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U.S.-Backed Iraqi TV's Chief Quits

August 06, 2003|From Associated Press

LONDON — The postwar director of U.S.-backed Iraqi television announced Tuesday that he has quit, saying inadequate funding made it impossible to compete with rival networks from countries including Iran that criticize the American occupation.

In a telephone interview with Associated Press, the director, Ahmad Rikaby, said that while vacationing in London on Friday he had informed the management of Iraqi Media Network that he was stepping down.

"The U.S. didn't really succeed in countering the propaganda of such anti-coalition networks as Al Jazeera in Qatar," he said, complaining that lack of equipment and training for staff members had left the network unable to meet the needs for producing objective news.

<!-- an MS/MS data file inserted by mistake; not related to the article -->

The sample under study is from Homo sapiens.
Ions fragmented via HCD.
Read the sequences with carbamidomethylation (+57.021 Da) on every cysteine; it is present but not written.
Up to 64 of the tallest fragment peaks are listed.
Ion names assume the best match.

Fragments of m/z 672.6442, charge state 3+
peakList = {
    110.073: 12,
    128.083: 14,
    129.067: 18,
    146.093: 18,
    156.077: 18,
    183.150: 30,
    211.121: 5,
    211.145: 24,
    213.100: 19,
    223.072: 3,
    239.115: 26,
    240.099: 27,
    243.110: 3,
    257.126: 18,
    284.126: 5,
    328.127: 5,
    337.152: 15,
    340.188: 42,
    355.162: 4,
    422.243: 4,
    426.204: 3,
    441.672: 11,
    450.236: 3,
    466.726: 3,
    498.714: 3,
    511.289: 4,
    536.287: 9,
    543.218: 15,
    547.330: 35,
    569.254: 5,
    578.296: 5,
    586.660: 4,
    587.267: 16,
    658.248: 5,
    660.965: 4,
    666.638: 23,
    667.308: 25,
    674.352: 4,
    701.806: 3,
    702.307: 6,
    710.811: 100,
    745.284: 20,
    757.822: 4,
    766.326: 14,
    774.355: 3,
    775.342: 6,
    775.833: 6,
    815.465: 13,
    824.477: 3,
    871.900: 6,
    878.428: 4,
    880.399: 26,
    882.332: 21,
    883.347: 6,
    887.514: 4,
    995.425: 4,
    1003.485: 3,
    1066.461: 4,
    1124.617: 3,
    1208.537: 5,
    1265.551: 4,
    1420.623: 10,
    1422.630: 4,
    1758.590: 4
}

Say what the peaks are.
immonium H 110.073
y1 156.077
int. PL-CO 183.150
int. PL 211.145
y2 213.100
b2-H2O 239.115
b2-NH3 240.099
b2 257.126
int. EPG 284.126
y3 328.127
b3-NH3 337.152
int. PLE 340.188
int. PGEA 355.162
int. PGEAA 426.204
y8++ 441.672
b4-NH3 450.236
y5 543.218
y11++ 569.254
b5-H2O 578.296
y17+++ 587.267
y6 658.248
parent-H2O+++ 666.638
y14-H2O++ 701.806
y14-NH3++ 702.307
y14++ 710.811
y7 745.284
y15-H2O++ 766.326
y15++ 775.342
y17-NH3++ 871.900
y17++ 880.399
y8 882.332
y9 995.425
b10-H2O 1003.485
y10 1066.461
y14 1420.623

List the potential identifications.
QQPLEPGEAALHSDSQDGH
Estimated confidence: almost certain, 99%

He said Iraqi Media Network was able to broadcast only 16 hours a day, compared with 24-hour news reports from Al Jazeera and Iran's government-run Al Alam that included audiotapes believed to be from deposed Iraqi President Saddam Hussein.

"If Saddam and his supporters didn't think such broadcasts were beneficial to their cause, they wouldn't use them," said Rikaby, 34. "I have no doubt that there is a hidden message in the broadcasts by several Arabic networks inciting Iraqis to resist the push toward democracy."

A spokesman for Science Applications International Corp., the San Diego-based company that was contracted by the U.S. Defense Department to relaunch the TV station, could not immediately confirm Rikaby's resignation.

After U.S.-led coalition forces drove Hussein from power, Rikaby, a former Iraqi exile whose family lives in London, uttered the first words broadcast on Iraqi national airwaves April 9.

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